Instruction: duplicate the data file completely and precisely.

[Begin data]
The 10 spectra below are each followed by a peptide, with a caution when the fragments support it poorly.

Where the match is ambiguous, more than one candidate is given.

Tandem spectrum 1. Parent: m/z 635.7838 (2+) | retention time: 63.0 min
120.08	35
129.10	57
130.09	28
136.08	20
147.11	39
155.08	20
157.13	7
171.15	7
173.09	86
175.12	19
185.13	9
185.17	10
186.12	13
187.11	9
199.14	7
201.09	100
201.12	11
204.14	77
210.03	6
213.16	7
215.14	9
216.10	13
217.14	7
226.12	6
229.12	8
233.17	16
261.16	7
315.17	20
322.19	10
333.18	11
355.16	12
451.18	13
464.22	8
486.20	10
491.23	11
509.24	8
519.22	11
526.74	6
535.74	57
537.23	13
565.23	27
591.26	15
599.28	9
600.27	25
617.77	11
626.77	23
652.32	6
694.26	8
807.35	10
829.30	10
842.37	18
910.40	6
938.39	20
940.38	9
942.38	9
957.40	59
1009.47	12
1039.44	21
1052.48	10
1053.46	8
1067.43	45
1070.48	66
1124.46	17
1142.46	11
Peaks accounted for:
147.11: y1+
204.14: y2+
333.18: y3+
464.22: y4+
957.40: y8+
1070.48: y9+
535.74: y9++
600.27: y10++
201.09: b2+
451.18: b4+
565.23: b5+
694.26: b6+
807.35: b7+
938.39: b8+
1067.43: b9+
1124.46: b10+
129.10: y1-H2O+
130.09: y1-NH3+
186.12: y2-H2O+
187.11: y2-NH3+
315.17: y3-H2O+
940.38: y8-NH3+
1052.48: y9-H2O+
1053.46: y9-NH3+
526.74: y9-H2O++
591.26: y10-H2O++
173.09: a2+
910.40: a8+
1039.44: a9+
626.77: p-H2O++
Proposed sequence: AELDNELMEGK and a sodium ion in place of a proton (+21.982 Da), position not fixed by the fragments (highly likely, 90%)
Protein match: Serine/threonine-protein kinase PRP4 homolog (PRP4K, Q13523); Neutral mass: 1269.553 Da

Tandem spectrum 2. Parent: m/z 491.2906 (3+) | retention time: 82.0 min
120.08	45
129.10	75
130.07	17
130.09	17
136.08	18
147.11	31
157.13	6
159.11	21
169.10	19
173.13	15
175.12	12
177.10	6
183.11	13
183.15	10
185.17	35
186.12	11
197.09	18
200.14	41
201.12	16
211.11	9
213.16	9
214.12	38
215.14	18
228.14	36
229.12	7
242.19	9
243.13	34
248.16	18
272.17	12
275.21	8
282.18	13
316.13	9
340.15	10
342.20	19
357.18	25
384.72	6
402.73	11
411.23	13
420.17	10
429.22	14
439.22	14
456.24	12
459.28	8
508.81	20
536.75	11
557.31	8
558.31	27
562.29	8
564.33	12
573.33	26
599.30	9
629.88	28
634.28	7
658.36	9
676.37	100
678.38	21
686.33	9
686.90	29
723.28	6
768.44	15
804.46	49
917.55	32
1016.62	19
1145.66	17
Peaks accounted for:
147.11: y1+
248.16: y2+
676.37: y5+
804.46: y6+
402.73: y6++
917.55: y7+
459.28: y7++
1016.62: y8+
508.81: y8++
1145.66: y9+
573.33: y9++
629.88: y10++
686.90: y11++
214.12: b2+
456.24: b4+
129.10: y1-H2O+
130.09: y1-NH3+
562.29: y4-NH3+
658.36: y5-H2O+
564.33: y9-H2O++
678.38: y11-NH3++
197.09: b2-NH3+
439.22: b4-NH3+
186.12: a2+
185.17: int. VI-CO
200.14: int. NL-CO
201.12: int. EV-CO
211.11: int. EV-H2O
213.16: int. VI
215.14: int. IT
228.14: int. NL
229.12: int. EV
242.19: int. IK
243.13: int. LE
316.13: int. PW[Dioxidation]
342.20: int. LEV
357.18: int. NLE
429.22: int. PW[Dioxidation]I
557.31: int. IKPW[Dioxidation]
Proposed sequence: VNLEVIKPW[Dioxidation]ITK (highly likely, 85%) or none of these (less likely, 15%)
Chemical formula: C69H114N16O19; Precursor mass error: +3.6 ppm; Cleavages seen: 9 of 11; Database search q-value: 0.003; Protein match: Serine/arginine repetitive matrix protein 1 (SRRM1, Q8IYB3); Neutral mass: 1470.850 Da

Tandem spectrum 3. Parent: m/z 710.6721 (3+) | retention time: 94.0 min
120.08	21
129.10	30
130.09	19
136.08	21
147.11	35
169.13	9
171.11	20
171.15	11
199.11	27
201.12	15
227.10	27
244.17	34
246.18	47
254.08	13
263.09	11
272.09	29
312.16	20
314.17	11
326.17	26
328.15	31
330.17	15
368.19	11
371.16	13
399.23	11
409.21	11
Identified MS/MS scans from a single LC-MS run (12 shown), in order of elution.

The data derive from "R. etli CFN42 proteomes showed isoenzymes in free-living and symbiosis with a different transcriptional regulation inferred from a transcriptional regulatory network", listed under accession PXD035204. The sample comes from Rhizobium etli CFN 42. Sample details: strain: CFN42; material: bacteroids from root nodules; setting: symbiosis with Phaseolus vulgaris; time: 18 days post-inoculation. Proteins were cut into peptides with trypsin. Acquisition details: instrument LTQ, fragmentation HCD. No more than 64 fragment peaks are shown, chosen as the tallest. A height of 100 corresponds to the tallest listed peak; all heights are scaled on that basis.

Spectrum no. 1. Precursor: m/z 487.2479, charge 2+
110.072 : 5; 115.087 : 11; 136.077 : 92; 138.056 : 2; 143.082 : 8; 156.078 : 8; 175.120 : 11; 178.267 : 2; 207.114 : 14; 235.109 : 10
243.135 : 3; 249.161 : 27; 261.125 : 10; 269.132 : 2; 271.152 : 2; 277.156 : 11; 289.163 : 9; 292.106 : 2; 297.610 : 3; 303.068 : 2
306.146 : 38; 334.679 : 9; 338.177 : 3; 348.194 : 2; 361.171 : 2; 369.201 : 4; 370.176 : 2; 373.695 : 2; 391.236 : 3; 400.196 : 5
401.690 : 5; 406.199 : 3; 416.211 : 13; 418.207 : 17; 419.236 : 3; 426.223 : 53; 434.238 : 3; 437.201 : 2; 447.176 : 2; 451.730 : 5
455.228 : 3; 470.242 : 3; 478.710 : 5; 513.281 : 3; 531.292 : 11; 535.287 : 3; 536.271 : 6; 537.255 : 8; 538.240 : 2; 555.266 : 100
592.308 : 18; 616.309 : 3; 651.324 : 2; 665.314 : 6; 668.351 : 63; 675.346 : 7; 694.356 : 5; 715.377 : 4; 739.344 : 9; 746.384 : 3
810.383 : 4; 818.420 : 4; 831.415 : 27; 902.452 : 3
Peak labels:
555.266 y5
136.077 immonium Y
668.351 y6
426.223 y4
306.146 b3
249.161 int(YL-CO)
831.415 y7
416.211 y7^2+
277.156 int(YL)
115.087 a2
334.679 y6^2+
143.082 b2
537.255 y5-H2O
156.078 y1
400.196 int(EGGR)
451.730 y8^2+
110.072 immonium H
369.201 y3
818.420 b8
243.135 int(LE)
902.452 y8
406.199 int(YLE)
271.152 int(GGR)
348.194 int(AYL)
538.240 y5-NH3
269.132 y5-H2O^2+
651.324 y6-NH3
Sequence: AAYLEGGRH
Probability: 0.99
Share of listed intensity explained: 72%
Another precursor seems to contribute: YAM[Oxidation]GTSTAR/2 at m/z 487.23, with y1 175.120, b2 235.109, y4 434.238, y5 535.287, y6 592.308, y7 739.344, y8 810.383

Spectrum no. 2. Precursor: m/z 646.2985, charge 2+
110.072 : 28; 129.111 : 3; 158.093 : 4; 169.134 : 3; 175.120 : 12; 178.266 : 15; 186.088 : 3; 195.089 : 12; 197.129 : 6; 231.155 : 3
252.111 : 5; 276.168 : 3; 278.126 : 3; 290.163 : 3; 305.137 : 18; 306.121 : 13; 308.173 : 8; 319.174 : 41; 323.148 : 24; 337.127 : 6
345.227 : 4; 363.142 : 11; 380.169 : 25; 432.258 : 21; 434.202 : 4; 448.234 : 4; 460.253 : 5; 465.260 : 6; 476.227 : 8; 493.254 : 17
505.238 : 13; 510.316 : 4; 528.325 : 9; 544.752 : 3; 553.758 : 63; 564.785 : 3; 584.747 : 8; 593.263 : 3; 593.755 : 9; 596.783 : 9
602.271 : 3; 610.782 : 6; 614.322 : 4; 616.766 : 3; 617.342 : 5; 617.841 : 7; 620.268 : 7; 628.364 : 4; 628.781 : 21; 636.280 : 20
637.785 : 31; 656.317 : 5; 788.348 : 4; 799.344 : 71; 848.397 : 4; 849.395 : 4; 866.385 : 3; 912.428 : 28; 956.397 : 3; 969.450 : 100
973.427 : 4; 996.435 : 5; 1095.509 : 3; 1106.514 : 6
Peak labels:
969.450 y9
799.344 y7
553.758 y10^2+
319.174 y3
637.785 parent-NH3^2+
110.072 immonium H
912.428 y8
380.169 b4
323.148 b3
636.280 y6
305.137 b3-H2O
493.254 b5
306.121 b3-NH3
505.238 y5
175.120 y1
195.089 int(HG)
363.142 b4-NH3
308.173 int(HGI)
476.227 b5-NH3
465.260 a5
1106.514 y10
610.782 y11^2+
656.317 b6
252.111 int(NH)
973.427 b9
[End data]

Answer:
The 10 spectra below are each followed by a peptide, with a caution when the fragments support it poorly.

Where the match is ambiguous, more than one candidate is given.

Tandem spectrum 1. Parent: m/z 635.7838 (2+) | retention time: 63.0 min
120.08	35
129.10	57
130.09	28
136.08	20
147.11	39
155.08	20
157.13	7
171.15	7
173.09	86
175.12	19
185.13	9
185.17	10
186.12	13
187.11	9
199.14	7
201.09	100
201.12	11
204.14	77
210.03	6
213.16	7
215.14	9
216.10	13
217.14	7
226.12	6
229.12	8
233.17	16
261.16	7
315.17	20
322.19	10
333.18	11
355.16	12
451.18	13
464.22	8
486.20	10
491.23	11
509.24	8
519.22	11
526.74	6
535.74	57
537.23	13
565.23	27
591.26	15
599.28	9
600.27	25
617.77	11
626.77	23
652.32	6
694.26	8
807.35	10
829.30	10
842.37	18
910.40	6
938.39	20
940.38	9
942.38	9
957.40	59
1009.47	12
1039.44	21
1052.48	10
1053.46	8
1067.43	45
1070.48	66
1124.46	17
1142.46	11
Peaks accounted for:
147.11: y1+
204.14: y2+
333.18: y3+
464.22: y4+
957.40: y8+
1070.48: y9+
535.74: y9++
600.27: y10++
201.09: b2+
451.18: b4+
565.23: b5+
694.26: b6+
807.35: b7+
938.39: b8+
1067.43: b9+
1124.46: b10+
129.10: y1-H2O+
130.09: y1-NH3+
186.12: y2-H2O+
187.11: y2-NH3+
315.17: y3-H2O+
940.38: y8-NH3+
1052.48: y9-H2O+
1053.46: y9-NH3+
526.74: y9-H2O++
591.26: y10-H2O++
173.09: a2+
910.40: a8+
1039.44: a9+
626.77: p-H2O++
Proposed sequence: AELDNELMEGK and a sodium ion in place of a proton (+21.982 Da), position not fixed by the fragments (highly likely, 90%)
Protein match: Serine/threonine-protein kinase PRP4 homolog (PRP4K, Q13523); Neutral mass: 1269.553 Da

Tandem spectrum 2. Parent: m/z 491.2906 (3+) | retention time: 82.0 min
120.08	45
129.10	75
130.07	17
130.09	17
136.08	18
147.11	31
157.13	6
159.11	21
169.10	19
173.13	15
175.12	12
177.10	6
183.11	13
183.15	10
185.17	35
186.12	11
197.09	18
200.14	41
201.12	16
211.11	9
213.16	9
214.12	38
215.14	18
228.14	36
229.12	7
242.19	9
243.13	34
248.16	18
272.17	12
275.21	8
282.18	13
316.13	9
340.15	10
342.20	19
357.18	25
384.72	6
402.73	11
411.23	13
420.17	10
429.22	14
439.22	14
456.24	12
459.28	8
508.81	20
536.75	11
557.31	8
558.31	27
562.29	8
564.33	12
573.33	26
599.30	9
629.88	28
634.28	7
658.36	9
676.37	100
678.38	21
686.33	9
686.90	29
723.28	6
768.44	15
804.46	49
917.55	32
1016.62	19
1145.66	17
Peaks accounted for:
147.11: y1+
248.16: y2+
676.37: y5+
804.46: y6+
402.73: y6++
917.55: y7+
459.28: y7++
1016.62: y8+
508.81: y8++
1145.66: y9+
573.33: y9++
629.88: y10++
686.90: y11++
214.12: b2+
456.24: b4+
129.10: y1-H2O+
130.09: y1-NH3+
562.29: y4-NH3+
658.36: y5-H2O+
564.33: y9-H2O++
678.38: y11-NH3++
197.09: b2-NH3+
439.22: b4-NH3+
186.12: a2+
185.17: int. VI-CO
200.14: int. NL-CO
201.12: int. EV-CO
211.11: int. EV-H2O
213.16: int. VI
215.14: int. IT
228.14: int. NL
229.12: int. EV
242.19: int. IK
243.13: int. LE
316.13: int. PW[Dioxidation]
342.20: int. LEV
357.18: int. NLE
429.22: int. PW[Dioxidation]I
557.31: int. IKPW[Dioxidation]
Proposed sequence: VNLEVIKPW[Dioxidation]ITK (highly likely, 85%) or none of these (less likely, 15%)
Chemical formula: C69H114N16O19; Precursor mass error: +3.6 ppm; Cleavages seen: 9 of 11; Database search q-value: 0.003; Protein match: Serine/arginine repetitive matrix protein 1 (SRRM1, Q8IYB3); Neutral mass: 1470.850 Da

Tandem spectrum 3. Parent: m/z 710.6721 (3+) | retention time: 94.0 min
120.08	21
129.10	30
130.09	19
136.08	21
147.11	35
169.13	9
171.11	20
171.15	11
199.11	27
201.12	15
227.10	27
244.17	34
246.18	47
254.08	13
263.09	11
272.09	29
312.16	20
314.17	11
326.17	26
328.15	31
330.17	15
368.19	11
371.16	13
399.23	11
409.21	11
Identified MS/MS scans from a single LC-MS run (12 shown), in order of elution.

The data derive from "R. etli CFN42 proteomes showed isoenzymes in free-living and symbiosis with a different transcriptional regulation inferred from a transcriptional regulatory network", listed under accession PXD035204. The sample comes from Rhizobium etli CFN 42. Sample details: strain: CFN42; material: bacteroids from root nodules; setting: symbiosis with Phaseolus vulgaris; time: 18 days post-inoculation. Proteins were cut into peptides with trypsin. Acquisition details: instrument LTQ, fragmentation HCD. No more than 64 fragment peaks are shown, chosen as the tallest. A height of 100 corresponds to the tallest listed peak; all heights are scaled on that basis.

Spectrum no. 1. Precursor: m/z 487.2479, charge 2+
110.072 : 5; 115.087 : 11; 136.077 : 92; 138.056 : 2; 143.082 : 8; 156.078 : 8; 175.120 : 11; 178.267 : 2; 207.114 : 14; 235.109 : 10
243.135 : 3; 249.161 : 27; 261.125 : 10; 269.132 : 2; 271.152 : 2; 277.156 : 11; 289.163 : 9; 292.106 : 2; 297.610 : 3; 303.068 : 2
306.146 : 38; 334.679 : 9; 338.177 : 3; 348.194 : 2; 361.171 : 2; 369.201 : 4; 370.176 : 2; 373.695 : 2; 391.236 : 3; 400.196 : 5
401.690 : 5; 406.199 : 3; 416.211 : 13; 418.207 : 17; 419.236 : 3; 426.223 : 53; 434.238 : 3; 437.201 : 2; 447.176 : 2; 451.730 : 5
455.228 : 3; 470.242 : 3; 478.710 : 5; 513.281 : 3; 531.292 : 11; 535.287 : 3; 536.271 : 6; 537.255 : 8; 538.240 : 2; 555.266 : 100
592.308 : 18; 616.309 : 3; 651.324 : 2; 665.314 : 6; 668.351 : 63; 675.346 : 7; 694.356 : 5; 715.377 : 4; 739.344 : 9; 746.384 : 3
810.383 : 4; 818.420 : 4; 831.415 : 27; 902.452 : 3
Peak labels:
555.266 y5
136.077 immonium Y
668.351 y6
426.223 y4
306.146 b3
249.161 int(YL-CO)
831.415 y7
416.211 y7^2+
277.156 int(YL)
115.087 a2
334.679 y6^2+
143.082 b2
537.255 y5-H2O
156.078 y1
400.196 int(EGGR)
451.730 y8^2+
110.072 immonium H
369.201 y3
818.420 b8
243.135 int(LE)
902.452 y8
406.199 int(YLE)
271.152 int(GGR)
348.194 int(AYL)
538.240 y5-NH3
269.132 y5-H2O^2+
651.324 y6-NH3
Sequence: AAYLEGGRH
Probability: 0.99
Share of listed intensity explained: 72%
Another precursor seems to contribute: YAM[Oxidation]GTSTAR/2 at m/z 487.23, with y1 175.120, b2 235.109, y4 434.238, y5 535.287, y6 592.308, y7 739.344, y8 810.383

Spectrum no. 2. Precursor: m/z 646.2985, charge 2+
110.072 : 28; 129.111 : 3; 158.093 : 4; 169.134 : 3; 175.120 : 12; 178.266 : 15; 186.088 : 3; 195.089 : 12; 197.129 : 6; 231.155 : 3
252.111 : 5; 276.168 : 3; 278.126 : 3; 290.163 : 3; 305.137 : 18; 306.121 : 13; 308.173 : 8; 319.174 : 41; 323.148 : 24; 337.127 : 6
345.227 : 4; 363.142 : 11; 380.169 : 25; 432.258 : 21; 434.202 : 4; 448.234 : 4; 460.253 : 5; 465.260 : 6; 476.227 : 8; 493.254 : 17
505.238 : 13; 510.316 : 4; 528.325 : 9; 544.752 : 3; 553.758 : 63; 564.785 : 3; 584.747 : 8; 593.263 : 3; 593.755 : 9; 596.783 : 9
602.271 : 3; 610.782 : 6; 614.322 : 4; 616.766 : 3; 617.342 : 5; 617.841 : 7; 620.268 : 7; 628.364 : 4; 628.781 : 21; 636.280 : 20
637.785 : 31; 656.317 : 5; 788.348 : 4; 799.344 : 71; 848.397 : 4; 849.395 : 4; 866.385 : 3; 912.428 : 28; 956.397 : 3; 969.450 : 100
973.427 : 4; 996.435 : 5; 1095.509 : 3; 1106.514 : 6
Peak labels:
969.450 y9
799.344 y7
553.758 y10^2+
319.174 y3
637.785 parent-NH3^2+
110.072 immonium H
912.428 y8
380.169 b4
323.148 b3
636.280 y6
305.137 b3-H2O
493.254 b5
306.121 b3-NH3
505.238 y5
175.120 y1
195.089 int(HG)
363.142 b4-NH3
308.173 int(HGI)
476.227 b5-NH3
465.260 a5
1106.514 y10
610.782 y11^2+
656.317 b6
252.111 int(NH)
973.427 b9